By: Sean Cross
For a short while, there were rumors that the man might be involved in a major heavyweight title fight against undefeated king Larry Holmes. That fight never came to fruition, but Gerry Coates, who has passed away at the age of 67, left his mark on boxing. Not only was the former WBA heavyweight champion the first South African heavyweight champion of the world, he also opposed apartheid when a white South African was not supposed to do such things.
In the year “I feel like I fight for everybody, black and white,” he said in 1984 when he won the WBA heavyweight title from Michael Dokes. “What makes me happy is that black, brown and white people accept me as they are. Warrior” of New York Times Coetzee was quoted as saying, “When I get back home, I’m going to continue to work to help people get together.”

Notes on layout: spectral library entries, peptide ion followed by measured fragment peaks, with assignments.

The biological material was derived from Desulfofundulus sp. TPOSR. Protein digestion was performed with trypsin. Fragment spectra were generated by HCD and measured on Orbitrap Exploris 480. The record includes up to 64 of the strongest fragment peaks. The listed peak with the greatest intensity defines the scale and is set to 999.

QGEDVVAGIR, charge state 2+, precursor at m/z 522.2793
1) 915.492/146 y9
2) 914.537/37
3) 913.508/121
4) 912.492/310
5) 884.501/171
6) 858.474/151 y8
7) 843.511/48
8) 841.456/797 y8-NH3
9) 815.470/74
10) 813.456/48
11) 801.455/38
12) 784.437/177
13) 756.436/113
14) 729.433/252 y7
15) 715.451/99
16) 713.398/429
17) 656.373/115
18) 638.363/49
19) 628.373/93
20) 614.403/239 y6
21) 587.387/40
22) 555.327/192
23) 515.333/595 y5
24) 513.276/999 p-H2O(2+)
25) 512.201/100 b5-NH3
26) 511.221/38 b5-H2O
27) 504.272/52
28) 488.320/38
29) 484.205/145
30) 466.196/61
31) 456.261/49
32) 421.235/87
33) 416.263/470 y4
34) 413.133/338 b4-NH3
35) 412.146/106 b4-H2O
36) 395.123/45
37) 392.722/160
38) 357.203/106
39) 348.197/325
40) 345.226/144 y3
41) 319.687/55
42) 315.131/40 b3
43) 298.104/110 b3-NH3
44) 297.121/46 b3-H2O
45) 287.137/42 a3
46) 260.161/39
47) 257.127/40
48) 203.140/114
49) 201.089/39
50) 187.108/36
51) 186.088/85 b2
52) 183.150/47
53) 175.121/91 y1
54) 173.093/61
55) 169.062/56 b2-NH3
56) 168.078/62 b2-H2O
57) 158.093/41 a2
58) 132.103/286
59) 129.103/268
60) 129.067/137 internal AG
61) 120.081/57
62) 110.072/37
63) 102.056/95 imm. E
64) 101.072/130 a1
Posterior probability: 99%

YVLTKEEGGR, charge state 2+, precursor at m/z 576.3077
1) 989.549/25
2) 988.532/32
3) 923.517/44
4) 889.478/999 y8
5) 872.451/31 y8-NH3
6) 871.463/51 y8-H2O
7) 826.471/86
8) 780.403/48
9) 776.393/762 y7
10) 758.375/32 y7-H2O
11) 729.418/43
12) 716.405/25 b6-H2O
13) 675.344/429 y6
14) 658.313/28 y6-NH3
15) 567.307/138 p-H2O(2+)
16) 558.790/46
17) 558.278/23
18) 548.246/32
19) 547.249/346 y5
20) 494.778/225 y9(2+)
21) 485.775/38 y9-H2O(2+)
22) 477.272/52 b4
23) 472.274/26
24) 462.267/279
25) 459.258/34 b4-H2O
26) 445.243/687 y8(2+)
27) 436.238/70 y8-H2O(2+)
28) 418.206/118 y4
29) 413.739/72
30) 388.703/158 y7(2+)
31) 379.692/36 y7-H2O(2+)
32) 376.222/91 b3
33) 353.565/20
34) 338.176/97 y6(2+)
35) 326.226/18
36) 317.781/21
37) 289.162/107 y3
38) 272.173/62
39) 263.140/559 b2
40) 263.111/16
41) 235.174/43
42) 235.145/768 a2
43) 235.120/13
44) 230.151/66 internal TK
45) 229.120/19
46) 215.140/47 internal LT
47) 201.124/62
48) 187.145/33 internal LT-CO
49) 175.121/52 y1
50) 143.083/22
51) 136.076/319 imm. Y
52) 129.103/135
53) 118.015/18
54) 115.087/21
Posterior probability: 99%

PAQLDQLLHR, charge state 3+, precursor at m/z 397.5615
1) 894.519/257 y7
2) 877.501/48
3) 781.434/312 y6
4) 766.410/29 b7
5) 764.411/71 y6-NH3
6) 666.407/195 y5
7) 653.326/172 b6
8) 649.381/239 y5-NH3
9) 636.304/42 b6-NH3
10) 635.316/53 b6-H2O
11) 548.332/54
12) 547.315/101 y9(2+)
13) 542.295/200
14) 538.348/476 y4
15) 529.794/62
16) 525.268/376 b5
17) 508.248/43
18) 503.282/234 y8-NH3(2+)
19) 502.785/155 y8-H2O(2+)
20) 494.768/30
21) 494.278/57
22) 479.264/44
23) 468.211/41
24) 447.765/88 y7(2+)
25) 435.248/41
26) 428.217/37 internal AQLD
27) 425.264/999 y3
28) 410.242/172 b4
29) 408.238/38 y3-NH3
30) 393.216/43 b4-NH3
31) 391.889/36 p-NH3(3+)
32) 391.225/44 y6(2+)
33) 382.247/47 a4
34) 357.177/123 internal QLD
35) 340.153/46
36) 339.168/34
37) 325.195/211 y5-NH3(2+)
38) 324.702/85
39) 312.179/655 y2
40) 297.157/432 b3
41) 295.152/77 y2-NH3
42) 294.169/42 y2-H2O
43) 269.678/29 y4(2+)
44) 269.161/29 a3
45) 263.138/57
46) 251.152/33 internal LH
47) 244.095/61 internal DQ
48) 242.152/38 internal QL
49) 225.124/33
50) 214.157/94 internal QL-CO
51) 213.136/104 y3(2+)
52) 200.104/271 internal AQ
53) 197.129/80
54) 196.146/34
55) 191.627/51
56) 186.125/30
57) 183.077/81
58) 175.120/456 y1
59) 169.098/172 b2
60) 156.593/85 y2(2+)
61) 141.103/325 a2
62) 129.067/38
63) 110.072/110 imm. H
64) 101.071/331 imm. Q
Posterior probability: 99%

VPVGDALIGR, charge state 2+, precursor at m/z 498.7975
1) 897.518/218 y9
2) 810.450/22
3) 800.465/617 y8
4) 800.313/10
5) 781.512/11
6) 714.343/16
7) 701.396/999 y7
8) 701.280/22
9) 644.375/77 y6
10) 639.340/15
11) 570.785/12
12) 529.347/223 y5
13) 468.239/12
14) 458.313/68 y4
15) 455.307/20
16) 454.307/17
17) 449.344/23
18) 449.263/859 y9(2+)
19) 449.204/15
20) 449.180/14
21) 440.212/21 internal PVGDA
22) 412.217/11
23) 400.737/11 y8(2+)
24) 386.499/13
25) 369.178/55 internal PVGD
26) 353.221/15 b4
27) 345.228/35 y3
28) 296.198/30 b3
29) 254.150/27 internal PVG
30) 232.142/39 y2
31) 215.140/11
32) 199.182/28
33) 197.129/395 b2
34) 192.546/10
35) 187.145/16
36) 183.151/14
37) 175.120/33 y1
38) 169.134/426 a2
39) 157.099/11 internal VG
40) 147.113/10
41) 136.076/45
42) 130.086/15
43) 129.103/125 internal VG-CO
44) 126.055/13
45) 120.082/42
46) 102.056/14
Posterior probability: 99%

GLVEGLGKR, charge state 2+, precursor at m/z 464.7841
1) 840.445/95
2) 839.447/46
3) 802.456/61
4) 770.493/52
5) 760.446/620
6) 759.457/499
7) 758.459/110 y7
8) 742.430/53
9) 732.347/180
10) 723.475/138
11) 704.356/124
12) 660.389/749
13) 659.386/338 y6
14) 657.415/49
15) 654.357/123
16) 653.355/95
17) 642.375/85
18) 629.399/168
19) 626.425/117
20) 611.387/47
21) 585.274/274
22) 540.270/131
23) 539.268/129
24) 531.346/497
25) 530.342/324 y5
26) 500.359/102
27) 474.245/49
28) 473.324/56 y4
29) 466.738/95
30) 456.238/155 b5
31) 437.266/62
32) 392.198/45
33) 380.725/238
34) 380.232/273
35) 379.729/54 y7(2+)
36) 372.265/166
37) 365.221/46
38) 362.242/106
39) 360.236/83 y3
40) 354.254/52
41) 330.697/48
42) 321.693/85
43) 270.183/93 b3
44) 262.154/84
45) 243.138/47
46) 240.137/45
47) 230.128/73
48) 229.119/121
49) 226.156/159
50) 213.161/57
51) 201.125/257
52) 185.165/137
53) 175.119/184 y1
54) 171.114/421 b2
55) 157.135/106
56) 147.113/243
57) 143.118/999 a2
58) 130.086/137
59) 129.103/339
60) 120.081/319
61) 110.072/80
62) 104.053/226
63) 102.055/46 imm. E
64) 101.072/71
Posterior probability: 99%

Coetzee recalled the time a police officer showed up at his home about the incident. “When the policeman knocked on the door, you thought he used a sledgehammer… Once I opened the door, he swept me out of the way and went through the whole house. He wanted to know where the boy slept and where he bathed. To his credit, Coetzee stood his ground. He added: “A few days later I was sent a summons, but I failed to respond and nothing came.
As a fighter, Coetzee found his way up the hard way. He lost title matches to John Tate and Mike Weaver before finally defeating Dox in the 1983 War. He then lost the title to Greg Page in December of the following year. One of Coates’ fondest memories was “being called into Nelson Mandela’s office in the early 1990s. It was amazing,” said Coetzee, “because the country was preparing for democracy and Mr. Mandela was leading it…it was a moment of surrender and he gave me a medal. I was surprised to hear him listening to radio commentary of some of my kills while in prison.
Mandela requested Coetzee’s company on two other occasions. The title of the film of Coetzee’s life Gerry It is said to be almost complete.
* The quotations mentioned in this article are by IOLhttps://www.iol.co.za/sport/boxing/boksburg-bombers-fight-against-apartheid-46583061